Saturday, 23 October 2010

Film Policy in the UK and the Spending Review: The Cultural-Shock Doctrine in Action?

The Spending Review and Film

In one of the first posts on this blog I speculated as to whether the closure of the UK Film Council would signal a return to the dark days of the 1980s and the almost complete collapse of British film production. As I said then, the devil is in the detail: how much will overall subsidy be reduced, how will it be distributed? The details of the cuts made to public subsidy for film in the UK are now emerging. What do these suggest?

Cuts or Restructuring?

The following article in Screen Daily outlines the cuts, reproduced via BFI Watch:

film-sector funding outside Lottery funds and the British Film Institute (BFI) has been slashed by over 50% . . .

. . . the annual grant-in-aid budget for film in each of the next four years will be around £18.618m, down from £23.9m in the year 2010/11. After counting the BFI’s newly reduced annual budget, that leaves just £4.655m for all other film activities (excluding Lottery development/production funding which the government has pledged to maintain at current levels). That £4.655m will have to cover:

• inward investment and the work of the British Film Commissioner
• National and regional screen agencies
• research and statistics
• film exports
• certification (assessing which films qualify as British and are therefore eligible for Lottery funding and/or UK Film Tax Relief)
• diversity initiatives
• anti-piracy initiatives
• co-production support
• The UK MEDIA Desk activities
• Sponsorship of work such as The UK Film Centre at Cannes

Cuts had been anticipated but the 50% figure for non-BFI and non-Lottery funding is a stiff reduction and confirms the fear of many in the industry that, while Lottery funding and the tax certification are safe, other areas of the film business will suffer . . .

. . . Meanwhile regional screen agencies are anticipating a cut in funding along the same 15% lines as the BFI.

So these are big cuts, disproportionately placed on certain parts of the subsidised film sector. The tax incentives designed to stimulate commercial feature film production and inward investment are maintained, along with Lottery funding for production. The main cuts are to come from the BFI and the Regional Screen Agencies. The Spending Review can be seen, therefore, as a restructuring exercise for film subsidy in the UK. We can understand it by looking at the structure of film subsidy during the New Labour period.

The Structure of Film Subsidy under New Labour

In the UK Film Council’s first major policy statement, ‘Towards a Sustainable Film Industry’, then Chairman Alan Parker described the UKFC’s strategy thus: "Essentially our intention is to use public money to make better, more popular and more profitable films in real partnership with the private sector, which drives our industry and largely creates our film culture." On the other hand, the “cultural role of the UK FILM COUNCIL has been largely delegated to the British Film Institute and its regional partners." (Here, page 1)

While the separation of industrial and cultural functions proved to be not as neat as Parker would have us think, this demonstrates the structural division between commercial subsidy – primarily via the tax incentive and lottery investment in production – and cultural subsidy – via the BFI and the Regional Screen Agencies – that characterised the New Labour period. As a DEMOS report put it: “The Government and the UK Film Council look to the RSAs to help capture the many facets of British communities”:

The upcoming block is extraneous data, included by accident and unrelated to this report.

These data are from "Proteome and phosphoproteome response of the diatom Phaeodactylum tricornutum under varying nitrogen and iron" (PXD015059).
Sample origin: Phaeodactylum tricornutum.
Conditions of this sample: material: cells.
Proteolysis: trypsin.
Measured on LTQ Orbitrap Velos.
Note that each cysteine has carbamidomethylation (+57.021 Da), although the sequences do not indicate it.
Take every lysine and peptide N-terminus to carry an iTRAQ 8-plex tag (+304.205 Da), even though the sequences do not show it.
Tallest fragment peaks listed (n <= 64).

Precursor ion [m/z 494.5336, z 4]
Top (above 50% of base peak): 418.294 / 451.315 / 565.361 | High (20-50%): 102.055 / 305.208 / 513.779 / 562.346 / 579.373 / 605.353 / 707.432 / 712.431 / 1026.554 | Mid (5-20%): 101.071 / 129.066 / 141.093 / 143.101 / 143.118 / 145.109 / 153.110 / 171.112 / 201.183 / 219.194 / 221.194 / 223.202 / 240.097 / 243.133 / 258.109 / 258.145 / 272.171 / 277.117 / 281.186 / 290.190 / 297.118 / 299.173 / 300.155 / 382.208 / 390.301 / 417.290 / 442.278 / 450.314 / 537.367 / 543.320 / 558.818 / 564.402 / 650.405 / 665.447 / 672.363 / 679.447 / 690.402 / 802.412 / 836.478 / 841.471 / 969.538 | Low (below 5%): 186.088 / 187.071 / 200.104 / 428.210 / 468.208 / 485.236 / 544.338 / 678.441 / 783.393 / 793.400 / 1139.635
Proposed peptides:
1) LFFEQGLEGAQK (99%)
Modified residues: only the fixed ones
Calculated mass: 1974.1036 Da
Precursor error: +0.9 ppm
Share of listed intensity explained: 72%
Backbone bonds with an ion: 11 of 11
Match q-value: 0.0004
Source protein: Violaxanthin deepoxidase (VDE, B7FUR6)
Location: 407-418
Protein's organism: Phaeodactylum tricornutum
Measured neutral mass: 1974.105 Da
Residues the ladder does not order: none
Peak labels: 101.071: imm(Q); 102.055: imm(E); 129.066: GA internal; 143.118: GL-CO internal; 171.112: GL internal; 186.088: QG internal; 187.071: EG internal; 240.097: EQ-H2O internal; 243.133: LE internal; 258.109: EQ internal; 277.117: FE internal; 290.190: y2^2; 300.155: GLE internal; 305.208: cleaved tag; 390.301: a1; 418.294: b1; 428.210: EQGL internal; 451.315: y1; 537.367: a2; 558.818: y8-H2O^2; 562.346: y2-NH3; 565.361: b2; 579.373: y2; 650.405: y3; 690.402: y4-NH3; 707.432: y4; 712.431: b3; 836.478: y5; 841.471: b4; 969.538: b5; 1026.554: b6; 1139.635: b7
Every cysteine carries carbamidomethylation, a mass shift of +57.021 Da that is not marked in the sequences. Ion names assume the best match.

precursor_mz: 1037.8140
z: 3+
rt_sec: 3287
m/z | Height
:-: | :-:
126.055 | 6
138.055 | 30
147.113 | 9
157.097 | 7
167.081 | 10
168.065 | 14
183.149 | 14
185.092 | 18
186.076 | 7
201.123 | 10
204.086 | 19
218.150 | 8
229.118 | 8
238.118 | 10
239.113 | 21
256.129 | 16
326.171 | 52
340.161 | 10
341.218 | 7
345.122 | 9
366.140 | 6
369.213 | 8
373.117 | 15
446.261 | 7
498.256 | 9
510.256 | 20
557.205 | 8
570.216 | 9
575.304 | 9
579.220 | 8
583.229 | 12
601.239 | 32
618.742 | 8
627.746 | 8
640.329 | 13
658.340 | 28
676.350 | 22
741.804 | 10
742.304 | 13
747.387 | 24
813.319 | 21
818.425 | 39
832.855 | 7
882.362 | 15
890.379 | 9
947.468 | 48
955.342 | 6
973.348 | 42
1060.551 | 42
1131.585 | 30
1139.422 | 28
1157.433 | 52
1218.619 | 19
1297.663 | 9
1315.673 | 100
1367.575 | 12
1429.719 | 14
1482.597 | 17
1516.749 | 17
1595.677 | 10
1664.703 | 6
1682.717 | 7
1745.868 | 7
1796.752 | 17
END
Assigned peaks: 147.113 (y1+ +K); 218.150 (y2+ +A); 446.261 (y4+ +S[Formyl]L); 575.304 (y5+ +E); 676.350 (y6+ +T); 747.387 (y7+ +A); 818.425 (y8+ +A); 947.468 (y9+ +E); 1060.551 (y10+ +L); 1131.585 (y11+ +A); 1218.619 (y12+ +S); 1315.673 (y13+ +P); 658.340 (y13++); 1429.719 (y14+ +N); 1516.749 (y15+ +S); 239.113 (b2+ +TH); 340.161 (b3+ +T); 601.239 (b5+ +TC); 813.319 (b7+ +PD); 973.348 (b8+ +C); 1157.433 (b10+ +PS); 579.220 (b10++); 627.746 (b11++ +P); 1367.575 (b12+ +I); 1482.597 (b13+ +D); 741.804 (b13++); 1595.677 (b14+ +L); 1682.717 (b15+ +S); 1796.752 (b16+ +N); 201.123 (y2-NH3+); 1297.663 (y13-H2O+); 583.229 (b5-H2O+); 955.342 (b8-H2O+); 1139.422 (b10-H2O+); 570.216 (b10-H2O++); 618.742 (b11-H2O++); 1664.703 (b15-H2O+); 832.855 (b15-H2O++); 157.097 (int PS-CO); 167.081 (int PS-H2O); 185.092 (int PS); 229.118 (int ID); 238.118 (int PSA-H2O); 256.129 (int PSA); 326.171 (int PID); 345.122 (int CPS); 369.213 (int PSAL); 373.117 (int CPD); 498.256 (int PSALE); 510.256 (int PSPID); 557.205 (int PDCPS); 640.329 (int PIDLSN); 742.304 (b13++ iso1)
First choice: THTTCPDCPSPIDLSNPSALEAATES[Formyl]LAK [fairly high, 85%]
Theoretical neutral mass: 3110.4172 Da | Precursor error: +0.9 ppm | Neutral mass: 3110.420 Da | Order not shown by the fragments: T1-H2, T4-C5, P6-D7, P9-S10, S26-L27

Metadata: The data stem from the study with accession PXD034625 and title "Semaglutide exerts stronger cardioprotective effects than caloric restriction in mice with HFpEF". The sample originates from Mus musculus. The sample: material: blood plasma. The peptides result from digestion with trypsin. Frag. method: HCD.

To encourage the growth of a sense of community and identity, to identify and empower under-represented and marginalised voices, give support for different forms of distribution, and ensure diversity of access and participation. (Here, pages 20 and 17)

In policy terms, the social and cultural objectives of film subsidy – community, identity, diversity, social inclusion – were placed onto the RSAs and the BFI. The extent to which the Regional Screen Agencies concerned themselves with social and cultural initiatives in practice is a bigger topic than I have space to discuss here, but it is undoubtedly true that they provided a badly-needed inroad to the industry for marginalised social groups. However imperfect they were, these aspects of film policy recognised the failure of the market to be representative of British social and cultural life. It is these sorts of initiatives that will be reduced. We’ve already seen Screen East, one of the Regional Screen Agencies, close (although the circumstances of this are unclear).

So while operators like Clint Eastwood, Dreamworks and Directors UK might be breathing a sigh of relief for the moment, this spells trouble for community film-makers in Leicester or Newcastle. In short, these cuts are not fair; like the more general attack on the welfare state of which they are a part they will disproportionally effect the poorer, more independent and vulnerable sections of the film sector. 

In the 1980s commercial subsidies – the Eady Levy in particular – were slashed leading to the almost complete collapse of commercial feature film production in this country. At the same time, cultural-film subsidy was maintained at a certain level, mostly through BFI Production. This produced some memorable, often oppositional films (My Beautiful Laundrette, Orlando, The Draughtsman’s Contract, Young Soul Rebels).

In this phase of neoliberal restructuring we appear to be witnessing the opposite strategy: the maintenance of subsidy to the commercial film sector at the same time as the withdrawal of state support for the cultural sector. This is the cultural-shock doctrine in action.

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